The development of the modern scientific study of anthropology seemed to offer a promising field for religious sceptics. Indeed, the explosion of empirical data in 19th century Europe about the behaviours of diverse human groups in every part of the world seemed to jolt the conventional Western Christian view of a common human nature and destiny. But anthropology turned out to be far from unanimous in supporting a secular materialist or relativist understanding of’humanity. Some anthropologists who dedicated themsefves to the careful study of human behaviours were led to abandon secularism and rediscover the fundamental human reality of “the religious sense”.
Such was the journey of British anthropologist Victor Turner (1920-1983). He grew up in a broken family with no formal religious upbringing. He was an avid reader, however, who sought a stable purpose for his life with youthful idealism. From his mother, a classical theatre actress, he inherited an abiding interest in drama. He also read widely in literature and philosophy and was for a time fascinated by Christian mysticism. From these sources, Victor cobbled together his own peculiar mixture of scepticism and curiosity; but like so many young intellectuals of inter war Europe; he ultimately looked to Marxism as the viable way to make a meaningful contribution to humanity’s future.
In 1942, he married Edith Davis, who remained his greatest companion and collaborator for the rest of his life. Together they discovered that anthropology offered a kind of bridge between their commitment to rationalistic science and their sense of the importance of human drama. (Similar motivations led them to join the Communist Party for a time during Victor’s graduate studies in Manchester.) Needing fieldwork for his Ph.D., Victor and Edith went to live among the Ndembu people in southern Africa in 1950. Their three years with this traditional tribal society changed their lives.
Victor expected to reduce to mundane social science classifications the (animist) religious rituals of the Ndembu. But the very attention he gave to the human complexity of their lives overturned his paradigm. He became convinced that religion corresponded to an undeniable and distinctive dimension of their lives. This persistent verification of the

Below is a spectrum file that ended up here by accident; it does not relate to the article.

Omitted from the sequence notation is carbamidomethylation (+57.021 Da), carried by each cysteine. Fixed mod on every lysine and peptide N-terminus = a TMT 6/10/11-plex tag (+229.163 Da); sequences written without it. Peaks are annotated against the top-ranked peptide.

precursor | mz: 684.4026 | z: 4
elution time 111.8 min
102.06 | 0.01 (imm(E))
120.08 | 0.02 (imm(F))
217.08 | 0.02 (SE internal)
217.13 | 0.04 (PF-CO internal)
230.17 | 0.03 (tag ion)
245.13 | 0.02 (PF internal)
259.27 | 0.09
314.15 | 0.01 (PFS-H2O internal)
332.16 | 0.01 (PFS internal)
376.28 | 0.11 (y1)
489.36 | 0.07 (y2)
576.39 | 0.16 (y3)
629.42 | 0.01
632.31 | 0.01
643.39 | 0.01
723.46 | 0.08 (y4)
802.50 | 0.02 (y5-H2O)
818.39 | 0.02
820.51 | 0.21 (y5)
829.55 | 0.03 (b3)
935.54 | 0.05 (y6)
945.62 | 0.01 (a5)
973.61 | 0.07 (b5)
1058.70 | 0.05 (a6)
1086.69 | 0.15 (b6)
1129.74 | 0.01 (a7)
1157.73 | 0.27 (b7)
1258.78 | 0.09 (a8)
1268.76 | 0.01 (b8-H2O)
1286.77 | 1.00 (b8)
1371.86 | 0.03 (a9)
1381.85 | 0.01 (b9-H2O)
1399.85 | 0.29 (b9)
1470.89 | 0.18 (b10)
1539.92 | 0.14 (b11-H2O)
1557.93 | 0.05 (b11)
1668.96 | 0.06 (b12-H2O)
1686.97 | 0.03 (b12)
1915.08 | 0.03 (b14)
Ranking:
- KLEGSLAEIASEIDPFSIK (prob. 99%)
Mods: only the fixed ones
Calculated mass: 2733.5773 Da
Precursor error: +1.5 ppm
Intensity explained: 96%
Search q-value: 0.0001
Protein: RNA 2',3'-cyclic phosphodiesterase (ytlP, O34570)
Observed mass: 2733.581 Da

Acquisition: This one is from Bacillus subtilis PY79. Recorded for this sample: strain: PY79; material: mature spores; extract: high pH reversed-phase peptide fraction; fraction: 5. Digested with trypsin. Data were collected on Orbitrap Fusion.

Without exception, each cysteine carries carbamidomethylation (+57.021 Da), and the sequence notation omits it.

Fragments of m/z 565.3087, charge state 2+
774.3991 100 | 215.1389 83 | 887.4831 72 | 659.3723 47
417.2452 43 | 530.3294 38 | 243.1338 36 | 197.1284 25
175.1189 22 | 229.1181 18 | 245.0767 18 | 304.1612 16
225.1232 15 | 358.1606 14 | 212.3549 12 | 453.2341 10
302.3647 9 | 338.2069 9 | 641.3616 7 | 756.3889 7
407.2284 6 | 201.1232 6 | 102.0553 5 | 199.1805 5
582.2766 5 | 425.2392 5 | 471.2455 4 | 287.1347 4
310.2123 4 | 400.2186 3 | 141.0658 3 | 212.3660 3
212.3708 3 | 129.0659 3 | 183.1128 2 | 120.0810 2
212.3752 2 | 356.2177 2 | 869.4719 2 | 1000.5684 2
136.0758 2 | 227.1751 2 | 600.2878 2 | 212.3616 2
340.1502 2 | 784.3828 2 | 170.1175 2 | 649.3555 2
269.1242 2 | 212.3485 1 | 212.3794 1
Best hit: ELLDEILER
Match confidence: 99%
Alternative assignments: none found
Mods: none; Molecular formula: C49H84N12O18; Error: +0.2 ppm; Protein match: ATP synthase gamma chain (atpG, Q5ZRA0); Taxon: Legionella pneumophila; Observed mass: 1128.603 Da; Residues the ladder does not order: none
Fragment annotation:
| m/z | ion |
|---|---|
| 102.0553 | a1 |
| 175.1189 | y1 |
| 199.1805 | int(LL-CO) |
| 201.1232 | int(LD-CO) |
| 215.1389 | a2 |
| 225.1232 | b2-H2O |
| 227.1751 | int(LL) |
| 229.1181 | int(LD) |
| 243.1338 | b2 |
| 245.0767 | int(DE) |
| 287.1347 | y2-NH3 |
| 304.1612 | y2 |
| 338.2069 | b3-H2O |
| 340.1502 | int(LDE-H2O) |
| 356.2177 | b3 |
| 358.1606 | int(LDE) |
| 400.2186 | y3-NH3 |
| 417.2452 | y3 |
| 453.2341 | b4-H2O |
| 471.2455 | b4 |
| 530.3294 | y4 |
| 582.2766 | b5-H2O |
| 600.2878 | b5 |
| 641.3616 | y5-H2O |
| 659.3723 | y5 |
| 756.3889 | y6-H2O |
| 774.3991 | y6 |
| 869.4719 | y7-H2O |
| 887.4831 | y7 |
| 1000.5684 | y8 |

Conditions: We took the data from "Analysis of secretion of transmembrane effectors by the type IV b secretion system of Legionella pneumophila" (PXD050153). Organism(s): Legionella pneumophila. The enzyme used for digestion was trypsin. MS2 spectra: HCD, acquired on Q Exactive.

“spirituality” of the Ndembu reawakened his own “religious sense”. When the Turners returned to England, they looked at Europe’s Christian heritage with new eyes. While writing his dissertation and then his groundbreaking book Schism and Continuity in an African Society, Victor was also doing his own study of Christian theology. He realised that the great tradition of the early Church Fathers, the saints, the theology of Augustine and Thomas Aquinas all pointed to the real synthesis of reasonableness, human drama, and mystery: Jesus Christ himself. Meanwhile, the Turners visited different Christian services in search of that reality of ritual, that sense of the sacred that they had experienced among the Ndembu in Africa. When they saw the Catholic Mass, they were uniquely struck by the gestures of the priest and the reverence for the Eucharist. Here they found what they were looking for…and something more.
Victor Turner, his wife, and their three children were received into the Catholic Church in the Easter season of 1958. His subsequent fruitful and eminent career as an anthropologist was an emphatic witness to the integral truth of the human person and the human religious sense.
John Janaro is associate professor emeritus of theology at Christendom College, and author of Never Give Up: My Life and God’s Mercy (Servant) he blogs at www.johnjanaro.com.